If you've been injured in a car accident, you expect the at-fault party to compensate you for your medical expenses, your wrecked car, and more. While the term "liability" is often heard when people get involved in personal injury situations, many people don't really have a good understanding of what it means. In fact, liability is one of the most important factors in the amount of money damages you may be entitled to, and this term could spell the difference between a good and an inadequate settlement. Read on to learn more about liability and what it means to your personal injury settlement.
What does liability really mean?
Legally, liability means culpability or "blameworthy without evil intent". For example, the other driver hit you but presumably not on purpose; it was an accident. They are, however, still at fault. Liability can be determined using three main factors, and the terms below are often found in personal injury claims but often misunderstood:
Duty of Care: When you get behind the wheel, you owe other drivers, passengers, pedestrians and others a duty of care. You are responsible for being as careful as you can be, abiding by the rules of the road, paying attention, and whatever else it takes to do your part to create a safe environment on the road.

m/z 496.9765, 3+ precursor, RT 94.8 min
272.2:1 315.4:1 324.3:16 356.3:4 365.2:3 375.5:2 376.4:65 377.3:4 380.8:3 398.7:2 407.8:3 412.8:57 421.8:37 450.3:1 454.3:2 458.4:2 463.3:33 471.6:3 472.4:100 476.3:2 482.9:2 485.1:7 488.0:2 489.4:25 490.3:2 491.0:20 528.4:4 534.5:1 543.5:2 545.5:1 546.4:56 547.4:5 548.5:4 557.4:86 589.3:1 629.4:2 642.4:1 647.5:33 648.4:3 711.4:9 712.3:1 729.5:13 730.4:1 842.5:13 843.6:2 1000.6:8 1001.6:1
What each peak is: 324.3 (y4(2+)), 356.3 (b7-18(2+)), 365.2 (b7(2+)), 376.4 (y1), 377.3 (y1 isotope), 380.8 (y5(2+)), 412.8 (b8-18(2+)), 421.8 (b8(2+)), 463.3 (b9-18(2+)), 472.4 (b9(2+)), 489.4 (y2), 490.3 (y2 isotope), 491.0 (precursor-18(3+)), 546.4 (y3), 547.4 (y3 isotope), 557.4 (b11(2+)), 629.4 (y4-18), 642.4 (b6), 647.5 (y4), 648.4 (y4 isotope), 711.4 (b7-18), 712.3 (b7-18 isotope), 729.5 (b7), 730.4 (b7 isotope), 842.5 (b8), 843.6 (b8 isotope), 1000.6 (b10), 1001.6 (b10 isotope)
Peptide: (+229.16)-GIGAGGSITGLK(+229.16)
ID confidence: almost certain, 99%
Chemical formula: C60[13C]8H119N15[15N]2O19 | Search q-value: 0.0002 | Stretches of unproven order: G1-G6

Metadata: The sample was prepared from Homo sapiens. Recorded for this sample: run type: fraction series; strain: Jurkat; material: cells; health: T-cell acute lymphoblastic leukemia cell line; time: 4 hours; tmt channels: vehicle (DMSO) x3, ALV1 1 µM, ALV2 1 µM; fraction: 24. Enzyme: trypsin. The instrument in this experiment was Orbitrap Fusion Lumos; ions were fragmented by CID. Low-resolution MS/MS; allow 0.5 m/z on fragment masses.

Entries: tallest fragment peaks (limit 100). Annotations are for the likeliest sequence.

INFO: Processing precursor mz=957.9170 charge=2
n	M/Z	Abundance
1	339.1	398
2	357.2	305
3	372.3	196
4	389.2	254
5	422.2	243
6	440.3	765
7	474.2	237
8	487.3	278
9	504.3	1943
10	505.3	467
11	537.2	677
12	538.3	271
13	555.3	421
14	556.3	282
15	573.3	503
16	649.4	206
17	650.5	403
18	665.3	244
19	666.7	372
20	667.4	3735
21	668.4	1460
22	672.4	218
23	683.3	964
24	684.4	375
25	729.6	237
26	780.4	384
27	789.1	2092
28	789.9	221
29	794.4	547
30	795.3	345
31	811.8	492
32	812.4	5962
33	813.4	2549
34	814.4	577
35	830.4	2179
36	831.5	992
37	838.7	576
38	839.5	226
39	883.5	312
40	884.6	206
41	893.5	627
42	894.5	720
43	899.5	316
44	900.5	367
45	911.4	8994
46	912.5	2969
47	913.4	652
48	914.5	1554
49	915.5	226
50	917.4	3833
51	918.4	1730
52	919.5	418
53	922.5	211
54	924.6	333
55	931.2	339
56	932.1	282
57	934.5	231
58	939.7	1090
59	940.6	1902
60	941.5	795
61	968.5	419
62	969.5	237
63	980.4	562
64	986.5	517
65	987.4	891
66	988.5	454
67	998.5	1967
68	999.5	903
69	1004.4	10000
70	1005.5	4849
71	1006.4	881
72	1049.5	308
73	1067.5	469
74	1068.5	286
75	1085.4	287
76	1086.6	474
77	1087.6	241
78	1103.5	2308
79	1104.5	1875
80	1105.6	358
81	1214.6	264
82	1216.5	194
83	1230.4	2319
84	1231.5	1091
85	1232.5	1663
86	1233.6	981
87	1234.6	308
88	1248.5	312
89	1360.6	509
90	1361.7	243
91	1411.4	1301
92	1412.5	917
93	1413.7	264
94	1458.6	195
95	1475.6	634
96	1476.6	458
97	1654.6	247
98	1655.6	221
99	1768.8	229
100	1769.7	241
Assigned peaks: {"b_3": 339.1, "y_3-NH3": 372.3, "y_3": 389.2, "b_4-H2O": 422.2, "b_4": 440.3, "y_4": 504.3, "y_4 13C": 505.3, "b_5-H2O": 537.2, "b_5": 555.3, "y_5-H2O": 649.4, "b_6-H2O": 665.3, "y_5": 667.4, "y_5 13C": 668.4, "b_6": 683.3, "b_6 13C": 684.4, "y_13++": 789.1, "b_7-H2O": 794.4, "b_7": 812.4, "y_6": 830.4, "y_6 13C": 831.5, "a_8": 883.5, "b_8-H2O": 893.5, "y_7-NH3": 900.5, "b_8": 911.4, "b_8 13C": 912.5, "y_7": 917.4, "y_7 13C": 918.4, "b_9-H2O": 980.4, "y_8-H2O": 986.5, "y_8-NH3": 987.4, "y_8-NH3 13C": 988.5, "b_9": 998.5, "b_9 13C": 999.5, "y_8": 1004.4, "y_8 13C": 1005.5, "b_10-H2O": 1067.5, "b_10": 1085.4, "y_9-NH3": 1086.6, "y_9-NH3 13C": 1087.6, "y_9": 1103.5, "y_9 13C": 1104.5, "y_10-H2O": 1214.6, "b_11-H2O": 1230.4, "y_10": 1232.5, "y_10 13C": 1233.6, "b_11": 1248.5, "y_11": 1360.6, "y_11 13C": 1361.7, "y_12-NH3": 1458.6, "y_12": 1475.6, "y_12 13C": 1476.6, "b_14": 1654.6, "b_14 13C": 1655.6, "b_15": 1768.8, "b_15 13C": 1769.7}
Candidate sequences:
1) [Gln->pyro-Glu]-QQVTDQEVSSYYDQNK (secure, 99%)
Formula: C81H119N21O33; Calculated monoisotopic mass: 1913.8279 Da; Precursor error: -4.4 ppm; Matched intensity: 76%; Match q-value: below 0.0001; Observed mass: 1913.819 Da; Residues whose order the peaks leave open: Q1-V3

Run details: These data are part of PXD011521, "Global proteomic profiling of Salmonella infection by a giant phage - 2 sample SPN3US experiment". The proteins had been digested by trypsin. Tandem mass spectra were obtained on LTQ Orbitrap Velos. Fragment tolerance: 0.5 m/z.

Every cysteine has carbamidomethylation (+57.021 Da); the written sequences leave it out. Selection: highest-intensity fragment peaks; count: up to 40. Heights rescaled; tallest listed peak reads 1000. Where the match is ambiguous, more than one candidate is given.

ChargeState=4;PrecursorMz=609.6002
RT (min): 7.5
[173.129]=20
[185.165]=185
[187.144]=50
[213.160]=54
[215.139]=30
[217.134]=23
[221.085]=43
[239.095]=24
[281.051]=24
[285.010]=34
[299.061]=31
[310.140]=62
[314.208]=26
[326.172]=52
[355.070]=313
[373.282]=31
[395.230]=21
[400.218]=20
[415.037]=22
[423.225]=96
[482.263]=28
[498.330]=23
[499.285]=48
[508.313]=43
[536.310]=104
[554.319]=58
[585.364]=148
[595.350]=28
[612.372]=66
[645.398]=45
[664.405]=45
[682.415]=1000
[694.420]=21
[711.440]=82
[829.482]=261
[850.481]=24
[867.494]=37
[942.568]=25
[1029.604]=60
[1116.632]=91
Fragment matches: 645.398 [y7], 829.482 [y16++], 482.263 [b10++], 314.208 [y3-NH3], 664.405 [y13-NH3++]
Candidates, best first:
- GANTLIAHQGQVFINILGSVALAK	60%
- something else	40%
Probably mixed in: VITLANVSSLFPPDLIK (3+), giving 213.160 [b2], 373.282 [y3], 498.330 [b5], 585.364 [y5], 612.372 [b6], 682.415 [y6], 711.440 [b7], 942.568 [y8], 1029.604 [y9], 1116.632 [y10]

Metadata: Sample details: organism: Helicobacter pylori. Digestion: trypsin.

Breach of Duty of Care: The word "breach" means opening or gap, and when you breach your duty of care, it means that you have caused an accident as a result of your failure to abide by the duty of care.
Proximate Cause: Whatever action or lack of action that led to the accident is known as the proximate cause. For example, if you ran a stop sign and caused an accident, the running of the stop sign is the proximate cause of the accident.
The issue of liability and how to prove it can be confusing, and it may surprise you to find that often liability cannot be placed entirely on a single driver or cause. So, even though it may seem obvious to you and others that the other driver caused the accident, it may not be that simple. The key element to keep in mind in that there must exist a direct link between the accident and the proximate cause. If there is no clear and direct link between the accident and the proximate cause, there may be a reduction in the amount of compensation due to the reduced liability on the part of the at-fault driver.
For more information, contact Richard Glazer Law Office or a similar firm.